This is the story of how Facebook’s blanket prohibition against people with sexual offenses, regardless of their crime of conviction or current risk of recidivism, has affected people like CJ who are simply trying to turn their lives around, become a productive part of the community, and provide for their families. Facebook doesn’t discriminate in this fashion against any other subset of people with criminal convictions. Someone could literally be a mass murderer and yet – according to Facebook’s terms of service – that wouldn’t be a disqualification to have a Facebook Marketplace store. But having a sex-related conviction on your record does!
While Facebook’s policy excluding registrants may be perfectly legal, it begs the question: Does Facebook believe in second chances? Do they support a person’s efforts to rehabilitate and redeem themselves, or would they prefer to destabilize and impoverish such people, pushing them towards desperation and unpredictability? If Facebook truly wants safer communities (as they claim) they should take a long, hard look at their own policies which make our communities less safe.
Lives on the Registry is a NARSOL project with one mission: to tell the stories of the one million-plus people listed on sexual offense registries across the US. We focus on their stories, their families, and their struggles to reintegrate back into a society that is often indifferent or hostile. We shed light on the oppressive laws that put people on this unconstitutional blacklist and keep many of them there for the rest of their lives without any hope of being removed, no matter how much they’ve changed or improved their own lives and the well-being of the community.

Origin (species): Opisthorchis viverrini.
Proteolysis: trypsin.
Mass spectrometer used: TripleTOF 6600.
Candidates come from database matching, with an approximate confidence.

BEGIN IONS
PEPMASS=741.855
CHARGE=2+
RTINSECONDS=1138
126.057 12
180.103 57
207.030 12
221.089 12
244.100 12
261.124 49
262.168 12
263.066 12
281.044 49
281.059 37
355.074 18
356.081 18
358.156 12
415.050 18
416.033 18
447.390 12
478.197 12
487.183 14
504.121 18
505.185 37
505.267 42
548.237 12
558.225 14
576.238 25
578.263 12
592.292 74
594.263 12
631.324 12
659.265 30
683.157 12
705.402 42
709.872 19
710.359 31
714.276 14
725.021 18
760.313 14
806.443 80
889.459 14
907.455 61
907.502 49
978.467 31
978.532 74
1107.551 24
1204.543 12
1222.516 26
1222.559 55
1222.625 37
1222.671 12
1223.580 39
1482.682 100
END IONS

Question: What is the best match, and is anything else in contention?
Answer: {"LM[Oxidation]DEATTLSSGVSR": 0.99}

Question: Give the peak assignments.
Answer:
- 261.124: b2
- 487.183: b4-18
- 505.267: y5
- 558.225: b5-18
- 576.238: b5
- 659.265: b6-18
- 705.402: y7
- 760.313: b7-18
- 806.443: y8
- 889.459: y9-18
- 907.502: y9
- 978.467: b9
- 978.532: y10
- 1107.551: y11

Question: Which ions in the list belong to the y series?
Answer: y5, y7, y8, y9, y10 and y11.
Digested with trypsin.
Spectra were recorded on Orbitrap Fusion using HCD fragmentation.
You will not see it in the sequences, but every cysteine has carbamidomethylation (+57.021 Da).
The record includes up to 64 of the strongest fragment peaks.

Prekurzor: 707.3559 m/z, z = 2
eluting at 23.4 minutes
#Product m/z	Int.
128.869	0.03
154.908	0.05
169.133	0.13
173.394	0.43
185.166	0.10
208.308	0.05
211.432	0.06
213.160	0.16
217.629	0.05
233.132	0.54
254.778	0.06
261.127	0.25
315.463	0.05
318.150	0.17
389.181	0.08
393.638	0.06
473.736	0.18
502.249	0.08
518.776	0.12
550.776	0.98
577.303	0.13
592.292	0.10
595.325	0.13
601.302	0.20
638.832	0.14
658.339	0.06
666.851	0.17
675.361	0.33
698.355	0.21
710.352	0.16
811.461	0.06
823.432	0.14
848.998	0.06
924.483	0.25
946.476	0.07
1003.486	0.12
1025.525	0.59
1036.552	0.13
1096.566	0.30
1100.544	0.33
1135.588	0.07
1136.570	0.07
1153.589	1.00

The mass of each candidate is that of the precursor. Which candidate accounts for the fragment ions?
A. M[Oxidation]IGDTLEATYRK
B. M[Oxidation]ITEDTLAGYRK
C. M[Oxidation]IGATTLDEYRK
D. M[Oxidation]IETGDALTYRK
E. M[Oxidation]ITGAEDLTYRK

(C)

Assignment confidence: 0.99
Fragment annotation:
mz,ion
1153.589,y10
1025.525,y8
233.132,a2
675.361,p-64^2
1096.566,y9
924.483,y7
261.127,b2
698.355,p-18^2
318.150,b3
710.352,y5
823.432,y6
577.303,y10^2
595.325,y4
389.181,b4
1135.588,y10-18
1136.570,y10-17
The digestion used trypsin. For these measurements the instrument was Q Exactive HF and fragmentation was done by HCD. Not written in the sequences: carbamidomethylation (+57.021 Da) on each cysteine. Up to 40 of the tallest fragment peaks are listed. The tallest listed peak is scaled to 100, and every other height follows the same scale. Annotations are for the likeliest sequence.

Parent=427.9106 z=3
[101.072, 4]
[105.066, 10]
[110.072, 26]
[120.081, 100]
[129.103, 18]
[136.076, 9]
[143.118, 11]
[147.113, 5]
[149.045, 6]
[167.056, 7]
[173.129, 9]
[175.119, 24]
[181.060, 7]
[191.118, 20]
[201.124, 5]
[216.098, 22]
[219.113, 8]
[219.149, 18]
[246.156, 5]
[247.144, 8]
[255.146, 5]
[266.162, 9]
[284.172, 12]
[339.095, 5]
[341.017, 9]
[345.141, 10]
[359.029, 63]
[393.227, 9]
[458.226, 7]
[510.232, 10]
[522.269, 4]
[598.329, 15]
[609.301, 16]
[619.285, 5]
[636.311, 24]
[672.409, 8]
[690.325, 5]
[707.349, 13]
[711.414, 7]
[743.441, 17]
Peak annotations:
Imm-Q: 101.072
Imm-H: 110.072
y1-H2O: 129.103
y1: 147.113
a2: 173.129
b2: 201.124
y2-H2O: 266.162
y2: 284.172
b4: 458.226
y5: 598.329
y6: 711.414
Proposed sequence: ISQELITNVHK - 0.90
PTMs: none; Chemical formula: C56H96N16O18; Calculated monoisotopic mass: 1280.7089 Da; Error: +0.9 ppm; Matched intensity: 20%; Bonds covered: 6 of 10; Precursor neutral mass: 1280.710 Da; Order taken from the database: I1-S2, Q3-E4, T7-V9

NARSOL is the nation’s oldest and largest civil rights organization exclusively dedicated to defending the constitutional liberties of registered citizens and their families.NARSOL opposes dehumanizing registries and works to eliminate discrimination, banishment, and vigilantism against persons accused or convicted of sexual offenses through the use of impact litigation, public education, legislative advocacy, and media outreach in order to reintegrate and reconcile affected individuals and restore their constitutional rights.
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